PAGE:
A Pebble for Your Pocket
What is it with stones? Perhaps you share my strange habit… of picking up pebbles and popping them in your pocket as you walk along a beach or beside a river.
Every time I’m feeling overwhelmed, angry, in need of inspiration… I go down to the beach near our house. I walk the strand, look out to sea, sometimes draw labyrinths in the sand, and I always take a pebble and pop it in my coat pocket.
My hand is drawn to it as I go through my daily life. I silently turn it over in my hand and it brings me back to a place of clarity and connection. Brings me back to my soul and gives me a sense of solidity.
Pebbles have been a passion for as long as I can remember. When I went backpacking around the world in my early twenties I picked up black lava rock and greenstone from NZ, pyrite, coral… until I doubted myself – who carts heavy rocks around the world with a weight limit? I ditched them somewhere – these little parts of places where I had found – and left – bits of my soul.
Pebbles feature heavily here on the blog, for many reasons. I was deep inspired by Judith Duerk’s book Circle of Stones around the same time as setting up this blog and my local women’s group. It was the impetus I needed. In it she asks this important question: how would your life be different, if you had a circle of women to go to? I typed this up on little pieces of paper and handed them out as invitations to the women I felt closest to at our local breastfeeding group. Invitations to connect more closely. As women.
A circle of stones is a metaphor for a circle of wise women who hold space for you. Who ground you and help you find your centre again. My women’s group has been that for many years.
Dreaming Aloud is another important circle of stones to me. And I vision it as one for you too. My intention with every post is to send you away with a pebble in your pocket, something solid and beautiful to hold onto, to turn over in your mind throughout the day.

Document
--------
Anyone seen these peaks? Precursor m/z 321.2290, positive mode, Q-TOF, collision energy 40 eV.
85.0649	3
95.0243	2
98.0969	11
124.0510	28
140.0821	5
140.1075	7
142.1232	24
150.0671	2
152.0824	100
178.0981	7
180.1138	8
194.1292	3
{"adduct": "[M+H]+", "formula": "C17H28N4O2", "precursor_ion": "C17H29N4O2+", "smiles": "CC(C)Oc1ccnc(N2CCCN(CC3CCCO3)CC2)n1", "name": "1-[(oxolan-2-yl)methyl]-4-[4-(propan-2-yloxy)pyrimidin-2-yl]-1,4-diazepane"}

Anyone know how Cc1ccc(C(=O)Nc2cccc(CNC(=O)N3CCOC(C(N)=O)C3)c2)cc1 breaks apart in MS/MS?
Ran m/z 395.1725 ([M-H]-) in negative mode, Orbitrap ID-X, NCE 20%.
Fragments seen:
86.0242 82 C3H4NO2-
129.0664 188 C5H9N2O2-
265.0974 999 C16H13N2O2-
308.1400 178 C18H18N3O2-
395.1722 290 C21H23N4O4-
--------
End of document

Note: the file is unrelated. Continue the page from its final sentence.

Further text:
The spiral of pebbles in the Dreaming Aloud logo harks back to my graduate degree at Cambridge University. There was an artists’ house that we often visited called Kettles Yard. In the sitting room was a simple wooden table in a sunny window with a beautiful spiral of white pebbles.
On my first visit I sat there, in the midst of the hubbub of school children and wrote a poem. I bought three postcards and have always had one close to hand to inspire me – for me this represents everyday zen, a topic which Dreaming Aloud returns to many times: a celebration of simplicity, the connection between art and nature, the spiral journey…
The original Dreaming Aloud blog had a photograph of a stone spiral as its logo, the spiral was made with a group of women on International Women’s Day a few years back, out of the stones on our local beach. (It is appearing in the very first Earth Pathways Wall Calendar this year!)
It was a beautiful and evocative image, and one of the examples of random acts of beauty which I regularly create on my walks. I often leave spirals of stones, mandalas of leaves and flowers, chains of blossoms, labyrinths, and other ephemeral art behind me.
In our family we gift each other pebbles and crystals. Little solid gifts of love and belonging. Passed from soul to soul.
I thought nothing more of this fascination with pebbles.
Until I discovered this, which made so much sense to me, as someone who finds it hard to stay grounded, and feel a sense of solidity and belonging:
Shamanic pebble healing
“As part of the ritual to merge the mountain and human energy, those who are receiving the “mountain energy” are sent to a mountain area of their choice, where they pick up a stone that calls to them. They bring that stone back for the rest of the ritual and then keep it as a companion; some even carry it around with them. “The presence of the stone does a lot in tuning the perceptive ability of the person,” notes Dr. Somé. “They receive all kinds of information that they can make use of, so it’s like they get some tangible guidance from the other world as to how to live their life.”
When it is the “river energy,” those being called go to the river and, after speaking to the river spirit, find a water stone to bring back for the same kind of ritual as with the mountain spirit.
“People think something extraordinary must be done in an extraordinary situation like this,” he says. That’s not usually the case. Sometimes it is as simple as carrying a stone.”